Although the Bureau of Labor Statistics (BLS.gov) does not provide estimates on the number of times people change careers in the course of their working lives, there’s a claim (or misconception) floating around that states most people will change careers 5 to 7 times during their lifetime.
Is that true? Or is more fairy tale?
According to a recent Wall Street Journal article, the number of lifetime career changes is sketchy at best.
“The problem is career change is tricky to define,” says Solomon Polachek, a professor of economics and political science at Binghamton University in New York, who nonetheless calls the seven-career figure “a considerable overestimate.”
That’s why statisticians and economists started using a different metric…how long someone has worked for their current employer.
Economists and statisticians have examined how often Americans shift jobs. The U.S. Census Bureau asks some respondents to its Current Population Survey who are employed how long they have been “working continuously” for their current employer.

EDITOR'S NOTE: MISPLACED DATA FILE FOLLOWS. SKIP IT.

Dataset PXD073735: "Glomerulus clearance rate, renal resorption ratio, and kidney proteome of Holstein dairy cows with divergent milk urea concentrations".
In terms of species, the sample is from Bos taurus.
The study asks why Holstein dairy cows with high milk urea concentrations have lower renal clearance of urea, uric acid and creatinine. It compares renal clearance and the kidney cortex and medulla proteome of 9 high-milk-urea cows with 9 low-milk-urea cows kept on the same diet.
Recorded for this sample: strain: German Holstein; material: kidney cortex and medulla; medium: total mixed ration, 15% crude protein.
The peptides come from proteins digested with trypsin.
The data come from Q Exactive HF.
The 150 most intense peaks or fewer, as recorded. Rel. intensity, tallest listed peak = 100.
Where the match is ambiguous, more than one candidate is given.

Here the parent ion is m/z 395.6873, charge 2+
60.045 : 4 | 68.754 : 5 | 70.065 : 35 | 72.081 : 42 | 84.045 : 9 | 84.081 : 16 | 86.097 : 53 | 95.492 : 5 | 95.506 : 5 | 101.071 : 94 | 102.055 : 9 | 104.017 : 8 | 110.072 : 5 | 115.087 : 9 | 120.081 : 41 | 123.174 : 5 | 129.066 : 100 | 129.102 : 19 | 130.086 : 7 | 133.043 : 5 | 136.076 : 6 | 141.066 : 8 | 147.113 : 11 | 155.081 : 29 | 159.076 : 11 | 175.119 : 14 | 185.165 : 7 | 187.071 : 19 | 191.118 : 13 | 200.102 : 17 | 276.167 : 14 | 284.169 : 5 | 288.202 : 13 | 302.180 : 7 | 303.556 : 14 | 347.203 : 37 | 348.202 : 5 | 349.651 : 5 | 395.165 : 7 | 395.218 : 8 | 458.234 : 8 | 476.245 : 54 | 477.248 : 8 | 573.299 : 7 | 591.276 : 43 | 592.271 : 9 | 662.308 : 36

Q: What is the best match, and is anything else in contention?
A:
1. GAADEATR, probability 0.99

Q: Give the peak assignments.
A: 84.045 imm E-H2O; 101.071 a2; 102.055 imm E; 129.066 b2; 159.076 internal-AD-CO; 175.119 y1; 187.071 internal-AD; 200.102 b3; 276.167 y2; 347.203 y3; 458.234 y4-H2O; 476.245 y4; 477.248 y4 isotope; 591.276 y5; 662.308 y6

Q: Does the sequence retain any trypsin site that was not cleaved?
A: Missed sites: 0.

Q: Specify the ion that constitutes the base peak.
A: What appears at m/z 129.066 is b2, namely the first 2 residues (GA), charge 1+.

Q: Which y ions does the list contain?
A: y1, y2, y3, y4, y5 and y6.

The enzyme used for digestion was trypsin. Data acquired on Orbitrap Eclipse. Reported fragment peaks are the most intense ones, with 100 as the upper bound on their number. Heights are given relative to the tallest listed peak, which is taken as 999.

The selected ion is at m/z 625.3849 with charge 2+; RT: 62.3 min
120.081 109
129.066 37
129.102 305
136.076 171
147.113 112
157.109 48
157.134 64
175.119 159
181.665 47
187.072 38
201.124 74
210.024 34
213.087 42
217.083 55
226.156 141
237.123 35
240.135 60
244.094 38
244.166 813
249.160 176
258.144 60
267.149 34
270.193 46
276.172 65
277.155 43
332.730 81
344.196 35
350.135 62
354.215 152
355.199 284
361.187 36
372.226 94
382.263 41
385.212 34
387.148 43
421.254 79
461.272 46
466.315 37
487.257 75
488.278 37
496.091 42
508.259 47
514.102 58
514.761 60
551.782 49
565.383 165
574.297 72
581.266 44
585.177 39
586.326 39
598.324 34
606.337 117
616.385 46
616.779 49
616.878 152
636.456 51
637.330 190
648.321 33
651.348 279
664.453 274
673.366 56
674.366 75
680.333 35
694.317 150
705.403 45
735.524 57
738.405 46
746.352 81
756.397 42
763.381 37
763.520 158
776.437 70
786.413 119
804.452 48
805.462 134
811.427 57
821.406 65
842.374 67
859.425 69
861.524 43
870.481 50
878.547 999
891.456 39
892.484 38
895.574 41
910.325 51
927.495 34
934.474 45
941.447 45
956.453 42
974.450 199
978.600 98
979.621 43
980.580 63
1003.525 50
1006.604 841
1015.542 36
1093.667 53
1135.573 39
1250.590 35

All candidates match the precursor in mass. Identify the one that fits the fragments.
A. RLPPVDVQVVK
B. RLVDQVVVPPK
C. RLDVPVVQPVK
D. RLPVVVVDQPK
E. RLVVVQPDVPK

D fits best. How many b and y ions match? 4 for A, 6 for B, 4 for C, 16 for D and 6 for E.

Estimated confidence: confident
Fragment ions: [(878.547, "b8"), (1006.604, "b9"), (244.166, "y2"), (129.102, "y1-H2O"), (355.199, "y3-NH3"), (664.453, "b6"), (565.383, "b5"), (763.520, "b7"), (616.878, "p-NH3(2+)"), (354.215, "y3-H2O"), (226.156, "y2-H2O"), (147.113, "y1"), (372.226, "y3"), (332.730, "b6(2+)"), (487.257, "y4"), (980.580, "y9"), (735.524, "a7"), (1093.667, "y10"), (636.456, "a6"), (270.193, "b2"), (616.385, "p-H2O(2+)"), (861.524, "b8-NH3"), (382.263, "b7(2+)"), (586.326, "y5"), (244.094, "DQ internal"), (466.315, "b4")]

But even that has problems. Especially in today’s economy.
The bureau is just starting to track job changes for people born between 1980 and 1984. But in yet another example of the difficulty of measuring career stability, the recent recession may have skewed things so much that long-term trends will be masked.
Here’s a graph of the current findings using the “steady job” measurement:
Image courtesy of the Wall Street Journal
Two years. That’s the longest I’ve ever spent in the same chair in the same cubicle. I was in the military for 5 years but in different jobs every 18 months. I was self employed for 3 years.
What about you? What’s the longest you’ve stayed with any single employer? Or yourself if self employed.